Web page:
In Vermilion, while the individual’s appointment as director was seen as a critical element of the restructuring package, it was far from clear that the grant of the new option was, in the ordinary sense 'by reason of' this appointment. On the facts, the reason the new option (or an amendment of the old one) was required seems to have been that the other equity holders were determined that the option holders (the relevant individual and a legal firm) would not escape the consequences of dilution. Insofar as there was causation, the need to restructure the company and put it on a sounder financial footing appears to have caused both the appointment and the new option grant, rather than the option grant (on less favourable terms) being caused by the appointment or vice versa.

We understand that the taxpayer has appealed the decision to the Court of Session and it is to be hoped that this will be an opportunity to reconsider the scope of these provisions. As a minimum, there should need to be a direct causal connection between the employment and the grant of securities to satisfy the ‘by reason of’ test. A further appeal may also offer scope to reconsider the scope of the deeming provision which was addressed by the First Tier Tribunal.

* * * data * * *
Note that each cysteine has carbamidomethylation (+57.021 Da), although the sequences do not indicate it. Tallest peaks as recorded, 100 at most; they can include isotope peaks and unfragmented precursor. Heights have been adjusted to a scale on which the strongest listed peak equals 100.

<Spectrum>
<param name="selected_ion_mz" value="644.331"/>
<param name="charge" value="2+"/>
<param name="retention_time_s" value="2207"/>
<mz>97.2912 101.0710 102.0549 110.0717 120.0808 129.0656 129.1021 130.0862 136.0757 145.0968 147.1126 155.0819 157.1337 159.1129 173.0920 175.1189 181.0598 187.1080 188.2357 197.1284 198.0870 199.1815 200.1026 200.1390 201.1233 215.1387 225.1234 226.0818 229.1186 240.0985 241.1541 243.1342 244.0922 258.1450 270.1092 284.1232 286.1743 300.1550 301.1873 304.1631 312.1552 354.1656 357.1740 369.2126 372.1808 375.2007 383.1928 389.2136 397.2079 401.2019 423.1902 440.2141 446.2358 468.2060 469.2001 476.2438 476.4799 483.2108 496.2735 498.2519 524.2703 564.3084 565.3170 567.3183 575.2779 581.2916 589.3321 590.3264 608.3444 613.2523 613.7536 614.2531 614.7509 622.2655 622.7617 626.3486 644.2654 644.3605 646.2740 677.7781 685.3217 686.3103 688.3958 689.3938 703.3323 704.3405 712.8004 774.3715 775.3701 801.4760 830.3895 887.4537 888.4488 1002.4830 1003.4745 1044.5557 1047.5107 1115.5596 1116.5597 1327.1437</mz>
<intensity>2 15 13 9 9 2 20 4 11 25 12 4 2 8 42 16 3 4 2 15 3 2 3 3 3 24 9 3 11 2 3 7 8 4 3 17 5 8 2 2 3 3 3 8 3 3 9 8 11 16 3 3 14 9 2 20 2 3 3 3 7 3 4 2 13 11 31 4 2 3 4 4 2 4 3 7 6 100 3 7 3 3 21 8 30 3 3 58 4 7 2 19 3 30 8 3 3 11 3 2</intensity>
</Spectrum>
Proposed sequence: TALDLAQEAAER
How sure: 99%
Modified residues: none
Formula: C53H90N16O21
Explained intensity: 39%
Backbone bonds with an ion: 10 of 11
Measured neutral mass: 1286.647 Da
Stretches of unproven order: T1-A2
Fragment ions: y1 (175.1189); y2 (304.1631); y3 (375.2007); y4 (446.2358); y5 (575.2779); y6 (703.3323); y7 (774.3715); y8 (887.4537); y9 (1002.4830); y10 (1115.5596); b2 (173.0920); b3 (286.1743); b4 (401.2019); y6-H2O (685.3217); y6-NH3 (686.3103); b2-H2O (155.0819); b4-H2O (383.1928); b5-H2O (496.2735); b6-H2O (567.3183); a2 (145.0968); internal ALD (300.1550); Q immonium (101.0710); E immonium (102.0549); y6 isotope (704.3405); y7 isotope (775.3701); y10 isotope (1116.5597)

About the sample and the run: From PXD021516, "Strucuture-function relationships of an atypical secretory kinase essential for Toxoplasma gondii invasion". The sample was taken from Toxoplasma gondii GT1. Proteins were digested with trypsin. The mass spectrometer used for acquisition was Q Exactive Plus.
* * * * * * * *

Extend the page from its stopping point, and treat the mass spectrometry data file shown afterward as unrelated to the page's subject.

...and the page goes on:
Unfortunately, in the meantime, it will be prudent to make a worst case assumption in any instance where securities are acquired and there is any connection with an office or employment. In fairness to the Upper Tier Tribunal in Vermilion, the reason this point matters is arguably due to flaws in the statutory drafting, which ought to be resolved as a policy matter. However, with current pressure on parliamentary time this type of technical amendment is most unlikely to be treated as a Finance Bill priority.

For now, this also reinforces the importance of making section 431 elections in the case of restricted securities (sometimes on a precautionary basis) and considering valuation issues carefully for certain other types of transaction. The benefit of a section 431 election is that, in exchange for paying either unrestricted market value of shares/securities up front, or paying a relatively small amount of tax (sometimes negligible) up front when shares are acquired (calculated by reference to the difference between the amount paid and the unrestricted market value of the shares), the whole of gain on a subsequent sale remains subject to tax under the CGT regime. But the 14 day time limit for making s.431 elections is very tight, and there is no way of putting the genie back into the bottle once the deadline has expired – or the company is brought to market for a high value a few years later.

We have included some illustrative examples of the problems resulting, indicated here.

Contributed by Rebecca Arthur.

Key contact

Jim Aveline

Jim Aveline Partner

  • Private Client Services
  • Family Offices and Family Businesses
  • Food and Farming